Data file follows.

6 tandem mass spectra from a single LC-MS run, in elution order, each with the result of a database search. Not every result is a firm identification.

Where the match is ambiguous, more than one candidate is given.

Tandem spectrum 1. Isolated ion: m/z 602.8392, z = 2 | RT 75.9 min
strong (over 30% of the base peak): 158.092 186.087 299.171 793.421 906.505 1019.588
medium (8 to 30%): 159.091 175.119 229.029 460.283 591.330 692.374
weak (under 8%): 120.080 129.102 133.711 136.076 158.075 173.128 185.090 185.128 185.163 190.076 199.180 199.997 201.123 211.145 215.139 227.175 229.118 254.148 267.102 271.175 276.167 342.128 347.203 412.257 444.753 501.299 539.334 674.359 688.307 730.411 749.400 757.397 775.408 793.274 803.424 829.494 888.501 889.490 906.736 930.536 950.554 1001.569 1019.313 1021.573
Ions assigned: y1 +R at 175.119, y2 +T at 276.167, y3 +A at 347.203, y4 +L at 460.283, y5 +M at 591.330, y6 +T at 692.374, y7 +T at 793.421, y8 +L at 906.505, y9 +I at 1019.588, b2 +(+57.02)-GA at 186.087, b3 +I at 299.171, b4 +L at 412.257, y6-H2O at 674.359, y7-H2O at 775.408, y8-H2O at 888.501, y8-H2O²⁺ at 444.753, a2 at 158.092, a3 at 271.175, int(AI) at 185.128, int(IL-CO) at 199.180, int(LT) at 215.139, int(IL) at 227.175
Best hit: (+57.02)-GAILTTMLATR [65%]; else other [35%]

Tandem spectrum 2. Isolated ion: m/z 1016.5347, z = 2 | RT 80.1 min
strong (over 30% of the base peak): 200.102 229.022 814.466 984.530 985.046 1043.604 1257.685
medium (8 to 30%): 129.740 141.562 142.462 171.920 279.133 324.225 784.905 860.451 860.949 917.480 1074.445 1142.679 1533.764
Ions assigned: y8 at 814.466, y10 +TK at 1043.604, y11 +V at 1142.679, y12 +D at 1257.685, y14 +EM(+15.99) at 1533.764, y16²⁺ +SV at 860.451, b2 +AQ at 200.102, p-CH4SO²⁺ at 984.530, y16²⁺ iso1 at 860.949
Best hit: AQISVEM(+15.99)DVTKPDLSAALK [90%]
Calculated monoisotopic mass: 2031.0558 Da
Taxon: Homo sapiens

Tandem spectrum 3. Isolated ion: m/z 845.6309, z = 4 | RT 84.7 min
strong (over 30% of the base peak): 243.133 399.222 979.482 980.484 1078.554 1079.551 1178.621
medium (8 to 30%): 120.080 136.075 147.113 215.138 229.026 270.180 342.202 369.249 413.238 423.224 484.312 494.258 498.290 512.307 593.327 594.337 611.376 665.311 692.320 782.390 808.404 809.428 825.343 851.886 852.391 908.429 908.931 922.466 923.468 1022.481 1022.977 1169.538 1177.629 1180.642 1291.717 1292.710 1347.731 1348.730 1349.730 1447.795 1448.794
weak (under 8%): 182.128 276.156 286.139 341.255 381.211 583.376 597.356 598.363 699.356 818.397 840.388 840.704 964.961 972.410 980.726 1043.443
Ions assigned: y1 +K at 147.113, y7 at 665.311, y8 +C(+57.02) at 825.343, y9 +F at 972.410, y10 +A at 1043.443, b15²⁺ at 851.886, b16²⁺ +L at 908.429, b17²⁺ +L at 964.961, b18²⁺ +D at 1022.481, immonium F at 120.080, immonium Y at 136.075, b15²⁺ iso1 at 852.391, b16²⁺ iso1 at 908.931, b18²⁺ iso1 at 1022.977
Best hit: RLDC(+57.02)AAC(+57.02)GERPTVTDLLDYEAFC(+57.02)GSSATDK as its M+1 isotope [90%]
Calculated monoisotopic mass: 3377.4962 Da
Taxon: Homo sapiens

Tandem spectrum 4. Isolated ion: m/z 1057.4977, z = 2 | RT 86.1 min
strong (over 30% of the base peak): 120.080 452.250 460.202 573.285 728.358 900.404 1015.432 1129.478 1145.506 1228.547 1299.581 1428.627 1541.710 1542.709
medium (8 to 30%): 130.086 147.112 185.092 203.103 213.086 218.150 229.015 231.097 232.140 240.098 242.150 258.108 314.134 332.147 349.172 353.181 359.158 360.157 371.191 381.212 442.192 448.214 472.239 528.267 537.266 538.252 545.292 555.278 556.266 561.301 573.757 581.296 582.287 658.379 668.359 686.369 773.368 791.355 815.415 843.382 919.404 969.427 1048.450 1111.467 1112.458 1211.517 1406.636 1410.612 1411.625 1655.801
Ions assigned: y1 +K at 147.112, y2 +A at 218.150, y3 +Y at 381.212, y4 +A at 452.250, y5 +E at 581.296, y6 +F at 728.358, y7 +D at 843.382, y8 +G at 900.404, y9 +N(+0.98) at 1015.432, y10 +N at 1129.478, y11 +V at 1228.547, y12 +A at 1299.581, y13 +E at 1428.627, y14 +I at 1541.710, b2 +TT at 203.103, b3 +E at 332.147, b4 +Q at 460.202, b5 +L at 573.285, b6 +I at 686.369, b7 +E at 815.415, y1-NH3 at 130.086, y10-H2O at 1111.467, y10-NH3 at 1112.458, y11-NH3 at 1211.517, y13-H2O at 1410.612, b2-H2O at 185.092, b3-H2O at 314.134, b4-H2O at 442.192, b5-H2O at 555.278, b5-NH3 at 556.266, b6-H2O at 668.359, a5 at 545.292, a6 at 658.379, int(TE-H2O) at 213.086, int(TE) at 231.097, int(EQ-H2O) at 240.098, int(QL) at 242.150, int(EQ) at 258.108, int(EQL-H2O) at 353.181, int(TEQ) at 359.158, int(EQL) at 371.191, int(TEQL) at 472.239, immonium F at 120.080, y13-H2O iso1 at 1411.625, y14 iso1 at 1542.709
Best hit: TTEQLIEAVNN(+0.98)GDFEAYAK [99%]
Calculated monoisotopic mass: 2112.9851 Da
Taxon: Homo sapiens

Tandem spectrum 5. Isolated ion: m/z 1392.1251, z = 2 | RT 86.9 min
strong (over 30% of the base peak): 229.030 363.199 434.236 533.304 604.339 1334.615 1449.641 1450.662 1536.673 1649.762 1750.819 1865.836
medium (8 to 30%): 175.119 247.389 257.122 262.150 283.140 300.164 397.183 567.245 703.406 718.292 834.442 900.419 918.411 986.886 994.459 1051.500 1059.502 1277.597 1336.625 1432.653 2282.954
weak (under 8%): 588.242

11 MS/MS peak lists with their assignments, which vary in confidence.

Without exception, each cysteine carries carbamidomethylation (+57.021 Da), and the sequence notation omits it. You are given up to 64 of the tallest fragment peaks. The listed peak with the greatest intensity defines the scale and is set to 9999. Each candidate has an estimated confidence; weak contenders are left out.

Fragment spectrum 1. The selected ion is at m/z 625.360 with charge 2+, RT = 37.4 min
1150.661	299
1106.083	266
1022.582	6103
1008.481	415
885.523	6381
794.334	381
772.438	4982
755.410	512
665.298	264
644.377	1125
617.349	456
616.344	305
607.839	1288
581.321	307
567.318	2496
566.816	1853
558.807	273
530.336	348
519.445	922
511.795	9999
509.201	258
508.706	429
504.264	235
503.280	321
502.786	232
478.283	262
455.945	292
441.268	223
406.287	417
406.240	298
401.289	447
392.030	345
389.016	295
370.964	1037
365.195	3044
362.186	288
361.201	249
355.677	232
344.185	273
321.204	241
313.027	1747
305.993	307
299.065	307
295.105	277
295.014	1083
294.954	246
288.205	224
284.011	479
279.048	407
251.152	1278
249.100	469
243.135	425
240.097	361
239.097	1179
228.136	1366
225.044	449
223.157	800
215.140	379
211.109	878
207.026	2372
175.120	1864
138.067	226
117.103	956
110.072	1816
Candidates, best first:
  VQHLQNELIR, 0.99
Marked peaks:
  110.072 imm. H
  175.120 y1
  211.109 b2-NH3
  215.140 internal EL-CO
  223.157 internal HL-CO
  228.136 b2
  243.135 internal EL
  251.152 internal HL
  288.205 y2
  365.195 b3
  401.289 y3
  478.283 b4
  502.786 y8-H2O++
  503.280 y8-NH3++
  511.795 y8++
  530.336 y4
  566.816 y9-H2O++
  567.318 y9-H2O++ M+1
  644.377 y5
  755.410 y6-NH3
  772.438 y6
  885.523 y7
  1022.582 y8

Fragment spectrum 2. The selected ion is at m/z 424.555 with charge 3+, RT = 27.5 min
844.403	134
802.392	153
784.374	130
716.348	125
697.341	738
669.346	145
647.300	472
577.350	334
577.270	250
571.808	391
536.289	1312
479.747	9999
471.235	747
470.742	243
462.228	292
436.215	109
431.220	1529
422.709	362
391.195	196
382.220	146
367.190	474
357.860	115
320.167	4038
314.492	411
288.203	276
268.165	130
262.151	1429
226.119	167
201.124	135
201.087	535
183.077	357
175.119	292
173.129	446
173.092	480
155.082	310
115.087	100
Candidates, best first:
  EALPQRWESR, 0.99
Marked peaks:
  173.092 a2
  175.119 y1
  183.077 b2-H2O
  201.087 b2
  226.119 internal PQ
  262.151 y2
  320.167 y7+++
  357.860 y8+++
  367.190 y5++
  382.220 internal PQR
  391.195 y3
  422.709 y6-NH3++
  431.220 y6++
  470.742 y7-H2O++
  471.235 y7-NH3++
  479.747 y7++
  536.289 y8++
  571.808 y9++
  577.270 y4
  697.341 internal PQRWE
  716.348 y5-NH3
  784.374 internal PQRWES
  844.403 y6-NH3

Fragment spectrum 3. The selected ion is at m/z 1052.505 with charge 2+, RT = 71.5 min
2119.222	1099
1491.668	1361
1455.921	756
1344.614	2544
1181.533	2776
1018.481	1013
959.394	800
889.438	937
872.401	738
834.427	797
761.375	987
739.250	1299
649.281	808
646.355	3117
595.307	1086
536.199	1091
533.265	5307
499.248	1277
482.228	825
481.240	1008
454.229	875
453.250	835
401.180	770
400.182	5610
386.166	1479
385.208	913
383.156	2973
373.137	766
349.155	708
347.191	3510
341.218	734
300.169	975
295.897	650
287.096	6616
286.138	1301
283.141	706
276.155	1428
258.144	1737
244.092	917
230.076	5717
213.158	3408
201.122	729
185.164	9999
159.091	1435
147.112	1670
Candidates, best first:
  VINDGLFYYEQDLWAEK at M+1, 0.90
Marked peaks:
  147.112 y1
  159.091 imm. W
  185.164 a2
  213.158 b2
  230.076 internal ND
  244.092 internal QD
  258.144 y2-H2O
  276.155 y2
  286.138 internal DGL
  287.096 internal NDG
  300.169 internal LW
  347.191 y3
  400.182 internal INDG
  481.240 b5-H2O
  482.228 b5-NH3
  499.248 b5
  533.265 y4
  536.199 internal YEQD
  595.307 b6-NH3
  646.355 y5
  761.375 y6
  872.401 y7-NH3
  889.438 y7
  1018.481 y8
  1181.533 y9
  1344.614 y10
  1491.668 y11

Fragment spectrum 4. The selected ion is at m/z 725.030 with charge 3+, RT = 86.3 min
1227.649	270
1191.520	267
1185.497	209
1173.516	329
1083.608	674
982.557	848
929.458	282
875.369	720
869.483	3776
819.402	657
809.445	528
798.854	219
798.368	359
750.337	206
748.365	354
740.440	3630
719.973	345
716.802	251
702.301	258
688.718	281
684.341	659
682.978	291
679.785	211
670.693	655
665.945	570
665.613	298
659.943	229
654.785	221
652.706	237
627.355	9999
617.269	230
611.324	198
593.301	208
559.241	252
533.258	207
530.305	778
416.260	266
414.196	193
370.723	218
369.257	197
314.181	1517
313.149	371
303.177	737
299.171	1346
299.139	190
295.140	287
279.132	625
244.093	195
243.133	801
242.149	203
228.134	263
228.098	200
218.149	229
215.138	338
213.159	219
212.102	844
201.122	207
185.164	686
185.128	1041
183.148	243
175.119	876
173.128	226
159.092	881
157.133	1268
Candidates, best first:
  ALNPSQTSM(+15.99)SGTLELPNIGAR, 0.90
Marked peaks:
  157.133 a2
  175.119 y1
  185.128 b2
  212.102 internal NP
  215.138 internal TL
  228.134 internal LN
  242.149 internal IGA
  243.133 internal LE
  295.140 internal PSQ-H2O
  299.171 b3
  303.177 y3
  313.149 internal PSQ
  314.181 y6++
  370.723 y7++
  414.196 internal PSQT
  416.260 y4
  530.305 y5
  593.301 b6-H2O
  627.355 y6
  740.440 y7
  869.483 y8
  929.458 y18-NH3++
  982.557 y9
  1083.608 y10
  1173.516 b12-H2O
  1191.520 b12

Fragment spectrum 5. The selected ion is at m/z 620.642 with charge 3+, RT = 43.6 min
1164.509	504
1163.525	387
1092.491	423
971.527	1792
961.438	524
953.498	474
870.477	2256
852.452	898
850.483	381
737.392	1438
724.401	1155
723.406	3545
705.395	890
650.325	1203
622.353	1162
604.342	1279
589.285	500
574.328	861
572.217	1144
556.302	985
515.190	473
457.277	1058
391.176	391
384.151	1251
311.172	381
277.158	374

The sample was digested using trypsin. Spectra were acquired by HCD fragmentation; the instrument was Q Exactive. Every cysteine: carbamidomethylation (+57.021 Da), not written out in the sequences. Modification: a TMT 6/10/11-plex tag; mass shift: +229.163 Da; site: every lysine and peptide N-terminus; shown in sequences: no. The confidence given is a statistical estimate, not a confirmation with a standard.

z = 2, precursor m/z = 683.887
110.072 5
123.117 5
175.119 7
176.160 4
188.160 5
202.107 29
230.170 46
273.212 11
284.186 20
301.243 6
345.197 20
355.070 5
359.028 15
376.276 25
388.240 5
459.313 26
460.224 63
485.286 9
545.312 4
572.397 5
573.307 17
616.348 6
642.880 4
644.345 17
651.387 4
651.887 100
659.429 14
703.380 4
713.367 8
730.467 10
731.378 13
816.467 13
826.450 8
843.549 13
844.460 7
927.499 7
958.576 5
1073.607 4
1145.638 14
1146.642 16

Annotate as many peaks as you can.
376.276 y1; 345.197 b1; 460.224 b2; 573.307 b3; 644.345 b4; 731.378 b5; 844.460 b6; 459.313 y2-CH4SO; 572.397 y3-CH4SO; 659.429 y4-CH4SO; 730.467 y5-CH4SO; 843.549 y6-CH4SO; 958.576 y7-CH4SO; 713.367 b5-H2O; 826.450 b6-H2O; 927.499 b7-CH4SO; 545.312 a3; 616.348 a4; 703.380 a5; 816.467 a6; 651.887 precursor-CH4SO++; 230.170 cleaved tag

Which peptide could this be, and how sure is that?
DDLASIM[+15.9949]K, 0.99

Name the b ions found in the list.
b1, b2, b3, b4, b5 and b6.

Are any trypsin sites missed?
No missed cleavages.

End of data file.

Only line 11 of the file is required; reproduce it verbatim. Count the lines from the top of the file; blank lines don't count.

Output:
medium (8 to 30%): 129.740 141.562 142.462 171.920 279.133 324.225 784.905 860.451 860.949 917.480 1074.445 1142.679 1533.764